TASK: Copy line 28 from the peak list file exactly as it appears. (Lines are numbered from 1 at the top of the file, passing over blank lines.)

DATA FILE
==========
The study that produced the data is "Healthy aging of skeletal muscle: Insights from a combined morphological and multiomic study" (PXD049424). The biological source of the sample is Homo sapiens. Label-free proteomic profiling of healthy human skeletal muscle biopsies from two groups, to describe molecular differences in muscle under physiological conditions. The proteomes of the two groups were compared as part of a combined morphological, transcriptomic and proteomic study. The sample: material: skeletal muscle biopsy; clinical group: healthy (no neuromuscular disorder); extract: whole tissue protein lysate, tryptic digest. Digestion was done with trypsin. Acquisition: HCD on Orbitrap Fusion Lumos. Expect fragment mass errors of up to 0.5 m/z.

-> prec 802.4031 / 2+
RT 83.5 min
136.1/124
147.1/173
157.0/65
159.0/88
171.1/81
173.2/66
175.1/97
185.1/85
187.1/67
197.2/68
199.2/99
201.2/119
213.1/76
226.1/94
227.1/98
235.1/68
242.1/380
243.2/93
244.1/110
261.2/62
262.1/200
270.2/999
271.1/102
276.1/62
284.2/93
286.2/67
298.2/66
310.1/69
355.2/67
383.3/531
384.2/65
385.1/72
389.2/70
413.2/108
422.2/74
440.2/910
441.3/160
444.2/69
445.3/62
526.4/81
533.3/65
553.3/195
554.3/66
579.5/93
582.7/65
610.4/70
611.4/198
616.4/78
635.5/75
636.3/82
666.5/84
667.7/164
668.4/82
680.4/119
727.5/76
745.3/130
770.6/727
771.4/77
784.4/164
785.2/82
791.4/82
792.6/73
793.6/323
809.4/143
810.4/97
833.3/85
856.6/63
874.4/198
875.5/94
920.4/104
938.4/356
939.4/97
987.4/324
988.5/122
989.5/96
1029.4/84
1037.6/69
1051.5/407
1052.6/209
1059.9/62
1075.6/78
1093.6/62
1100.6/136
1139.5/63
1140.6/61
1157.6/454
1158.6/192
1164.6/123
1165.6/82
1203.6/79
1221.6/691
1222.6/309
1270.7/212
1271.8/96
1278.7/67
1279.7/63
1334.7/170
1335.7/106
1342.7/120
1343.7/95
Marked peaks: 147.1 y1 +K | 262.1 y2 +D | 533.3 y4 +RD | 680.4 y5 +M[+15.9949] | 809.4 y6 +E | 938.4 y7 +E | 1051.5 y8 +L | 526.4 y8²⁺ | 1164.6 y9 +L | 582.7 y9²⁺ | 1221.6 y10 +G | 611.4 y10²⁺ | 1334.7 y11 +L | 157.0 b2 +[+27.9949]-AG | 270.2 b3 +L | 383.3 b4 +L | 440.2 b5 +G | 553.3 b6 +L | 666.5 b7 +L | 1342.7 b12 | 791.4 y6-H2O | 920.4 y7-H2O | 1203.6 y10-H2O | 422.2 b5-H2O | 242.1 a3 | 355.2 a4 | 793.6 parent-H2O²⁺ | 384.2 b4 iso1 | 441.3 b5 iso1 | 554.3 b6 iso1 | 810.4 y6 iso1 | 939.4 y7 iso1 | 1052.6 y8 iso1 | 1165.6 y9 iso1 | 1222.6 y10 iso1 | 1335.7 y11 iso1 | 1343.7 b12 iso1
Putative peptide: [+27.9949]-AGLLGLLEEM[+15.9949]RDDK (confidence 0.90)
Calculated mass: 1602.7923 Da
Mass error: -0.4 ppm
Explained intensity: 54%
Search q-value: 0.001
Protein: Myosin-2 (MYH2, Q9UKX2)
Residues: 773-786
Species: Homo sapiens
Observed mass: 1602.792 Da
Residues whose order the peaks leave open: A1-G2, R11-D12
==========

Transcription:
284.2/93